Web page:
I recently did a photo shoot for a photo booth company (I know, that sounds weird, right!?)
These two guys in my city run an awesome photo booth company for parties and weddings. For any of you not familiar with the concept, photo booths have become quite the rage in Europe over the last 5 years. They’re a machines / set-ups or even just columns you can hire to entertain your party guests with a selfie experience taken to the max. Some photo booth suppliers provide a proper old fashioned 90’s style photo booth including an awkwardly crowded space behind a closed curtain and polaroid style slowly developing photostrips popping out the side of the machine. Other companies just rent out a camera and a backdrop and present your party snaps in an online album.
This company of the two guys I mentioned earlier provides their customers with the best of both worlds; enough space to pose and goof because there’s no enclosed space but with real (and unlimited!!!) photo strips. A pretty cool concept I think. I wouldn’t want to spend money to hire a photo booth and not have something tangible to offer to my guests.
What does this machine look like you ask? Well, the reason I ended up photographing its the answer to just that question. Their current loyal, yet somewhat unfortunate looking photo machine was in desperate need of a sibling with better looks. James was commissioned to produce this photo booth 2.0. It had to pretty much have similar measurements as the old model, as inside the machine there was all sorts of electrical equipment. The style and execution however was in desperate need of scandi infusion, a serious dose of manly plywood and some state of the art laserburn technology.
I took these photos for James’ portfolio and I thought it’d be cool to share the result with you guys. Here are the photos, enjoy!
pretty heavy to manoeuvre in our tiny make shift studio!
logo made by laser cnc
Such amazing details; a combination of the wood, the colour of the burn and the graphics.
And here are some shots set in the amazing former Honig factory outdoor space. SUCH a cool space for photoshoots, the light is different every time which makes it annoying but keeps it interesting.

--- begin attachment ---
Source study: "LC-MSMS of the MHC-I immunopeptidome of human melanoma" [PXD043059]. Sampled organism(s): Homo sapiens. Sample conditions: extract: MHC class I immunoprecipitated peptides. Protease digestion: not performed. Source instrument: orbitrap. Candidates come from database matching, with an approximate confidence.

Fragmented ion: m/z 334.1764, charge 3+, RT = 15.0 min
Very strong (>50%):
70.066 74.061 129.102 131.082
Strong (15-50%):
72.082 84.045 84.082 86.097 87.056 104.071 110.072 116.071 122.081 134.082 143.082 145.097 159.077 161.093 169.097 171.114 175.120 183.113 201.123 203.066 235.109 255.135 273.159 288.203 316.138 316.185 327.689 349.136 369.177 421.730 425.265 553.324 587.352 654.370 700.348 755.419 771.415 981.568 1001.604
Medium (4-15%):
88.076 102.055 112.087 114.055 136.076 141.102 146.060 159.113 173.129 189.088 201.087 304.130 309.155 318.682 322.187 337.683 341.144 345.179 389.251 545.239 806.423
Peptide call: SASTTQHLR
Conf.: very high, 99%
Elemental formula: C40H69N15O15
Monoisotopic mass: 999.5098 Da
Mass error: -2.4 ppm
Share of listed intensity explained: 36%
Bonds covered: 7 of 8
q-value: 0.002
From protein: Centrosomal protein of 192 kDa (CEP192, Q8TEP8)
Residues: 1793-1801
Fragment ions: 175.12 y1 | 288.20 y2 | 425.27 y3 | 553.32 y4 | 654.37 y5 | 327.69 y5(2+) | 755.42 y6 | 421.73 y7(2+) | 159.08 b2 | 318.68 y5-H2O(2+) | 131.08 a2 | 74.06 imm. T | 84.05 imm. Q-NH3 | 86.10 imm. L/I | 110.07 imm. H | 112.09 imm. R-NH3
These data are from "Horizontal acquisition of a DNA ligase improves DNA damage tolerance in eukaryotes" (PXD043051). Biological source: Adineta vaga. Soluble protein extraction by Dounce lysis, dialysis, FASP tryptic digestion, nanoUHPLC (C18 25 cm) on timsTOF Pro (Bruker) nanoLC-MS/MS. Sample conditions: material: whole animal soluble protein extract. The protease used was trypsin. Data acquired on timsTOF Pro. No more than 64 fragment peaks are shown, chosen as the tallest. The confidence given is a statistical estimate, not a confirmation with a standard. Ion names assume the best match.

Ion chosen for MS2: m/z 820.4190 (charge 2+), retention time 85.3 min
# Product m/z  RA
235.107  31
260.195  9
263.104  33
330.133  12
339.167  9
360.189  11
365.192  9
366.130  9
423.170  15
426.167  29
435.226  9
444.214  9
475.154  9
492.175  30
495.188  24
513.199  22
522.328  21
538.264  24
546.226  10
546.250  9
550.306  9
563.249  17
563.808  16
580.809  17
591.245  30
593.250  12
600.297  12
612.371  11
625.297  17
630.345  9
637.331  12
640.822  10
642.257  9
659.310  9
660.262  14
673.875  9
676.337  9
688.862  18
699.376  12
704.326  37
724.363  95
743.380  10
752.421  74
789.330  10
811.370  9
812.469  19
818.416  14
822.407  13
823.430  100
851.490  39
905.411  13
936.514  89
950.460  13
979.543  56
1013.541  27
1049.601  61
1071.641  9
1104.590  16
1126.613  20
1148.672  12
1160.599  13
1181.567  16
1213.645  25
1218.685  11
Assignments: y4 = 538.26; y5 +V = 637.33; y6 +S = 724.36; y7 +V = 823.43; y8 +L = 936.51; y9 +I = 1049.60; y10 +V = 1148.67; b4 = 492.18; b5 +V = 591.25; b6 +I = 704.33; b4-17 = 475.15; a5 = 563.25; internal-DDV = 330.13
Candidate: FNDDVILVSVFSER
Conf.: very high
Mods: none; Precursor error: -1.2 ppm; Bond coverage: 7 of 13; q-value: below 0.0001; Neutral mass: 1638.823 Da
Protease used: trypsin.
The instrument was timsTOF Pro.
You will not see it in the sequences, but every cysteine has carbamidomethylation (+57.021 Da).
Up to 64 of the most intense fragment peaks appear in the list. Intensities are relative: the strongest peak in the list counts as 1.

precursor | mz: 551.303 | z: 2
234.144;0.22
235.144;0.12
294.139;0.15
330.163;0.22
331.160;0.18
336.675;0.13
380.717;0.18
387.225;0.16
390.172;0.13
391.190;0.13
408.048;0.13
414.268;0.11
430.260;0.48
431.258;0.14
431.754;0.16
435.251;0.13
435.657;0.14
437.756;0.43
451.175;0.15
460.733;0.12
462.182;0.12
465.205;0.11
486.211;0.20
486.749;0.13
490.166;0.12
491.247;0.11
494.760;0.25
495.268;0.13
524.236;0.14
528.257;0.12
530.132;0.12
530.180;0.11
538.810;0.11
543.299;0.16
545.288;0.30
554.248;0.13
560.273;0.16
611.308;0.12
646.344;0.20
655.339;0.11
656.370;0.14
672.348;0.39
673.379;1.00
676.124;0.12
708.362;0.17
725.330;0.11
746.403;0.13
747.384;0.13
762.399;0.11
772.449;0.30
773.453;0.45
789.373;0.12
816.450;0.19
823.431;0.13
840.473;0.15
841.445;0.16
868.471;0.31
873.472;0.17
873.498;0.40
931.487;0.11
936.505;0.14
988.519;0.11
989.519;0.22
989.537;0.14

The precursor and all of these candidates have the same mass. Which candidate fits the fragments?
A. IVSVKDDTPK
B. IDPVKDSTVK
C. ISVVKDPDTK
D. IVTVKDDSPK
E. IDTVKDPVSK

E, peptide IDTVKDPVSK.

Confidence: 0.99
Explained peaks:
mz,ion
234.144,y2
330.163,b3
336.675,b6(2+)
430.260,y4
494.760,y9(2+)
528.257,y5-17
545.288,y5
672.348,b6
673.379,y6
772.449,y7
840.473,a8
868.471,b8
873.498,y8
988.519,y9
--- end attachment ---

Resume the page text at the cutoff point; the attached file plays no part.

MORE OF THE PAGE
I don’t know about you, but the start of a new year always awakens my urge to slim down my belongings. Some people start the year full of good intentions to quit smoking or they go on a diet or cleanse; I want to start tidying the house. So the first three days of 2017 I spent getting rid of quite some clutter and clothes I haven’t worn in years but are still taking up space. Especially now that we moved to such a small house, I get more and more Marikondo-esque fits where I just want to throw out everything.
I am very bad at just throwing out things knowing they can be re-used in some way. I always donate my clothes to friends and charity shops and whenever I can, I repurpose materials.
Lately I have been getting more and more into succulents (as has the rest of the world in 2016 according to my Instagram!)and I’ve been trying to propagate some of them. Since we don’t have a lot of space to put these various nursery projects of mine and James doesn’t like me cluttering up the few window sills we do have, I needed a space saving solution. I’ve seen these beautiful retro scandi hanging shelves come by on pinterest, Etsy and instagram. Some of them made with metal, ribbon or old belts. The first bin bag for charity I managed to fill up happened to have a few belts in it and so I decided to give it a try today.
The pictures are of a somewhat poor quality, sorry about that. I didn’t start the project until late in the day and so the daylight was gone.
STEP 1: find your shelf.
This project is dead simple, especially if you already happen to have a bit of wood lying around to use as the actual shelf. We always have bits of wood everywhere in the house, so I didn’t have to go out and buy or cut any. I used a 18 mm plywood for my shelf.
STEP 2: Cut your belt to size.
The belt I chose was pretty wide and so I decided I would cut it into two elegant slim halves. I started cutting my belt with scissors and I should have known that was a bad idea. See, the thing is, I am a horrible cutter. This is what my half of the belt looked like after I attacked it with my scissor skills.
I then decided to use a knife. Much better plan. Decide on your own cutting device, scissors are probably the fastest and easiest way. By the way, I didn’t measure anything as I just laid the two pieces on top of each other to make sure they were exactly the same length.
STEP 3: drill holes in the belt pieces.
If you’re really lazy like I am, just fold your two pieces of belt together and lay all four layers on top of each other so you only have to drill once. I suppose you could also pierce the belt with a pick of some sort but since you need a drill to make a hole in the wall to hang the thing anyway, drilling is the fastest and most accurate way.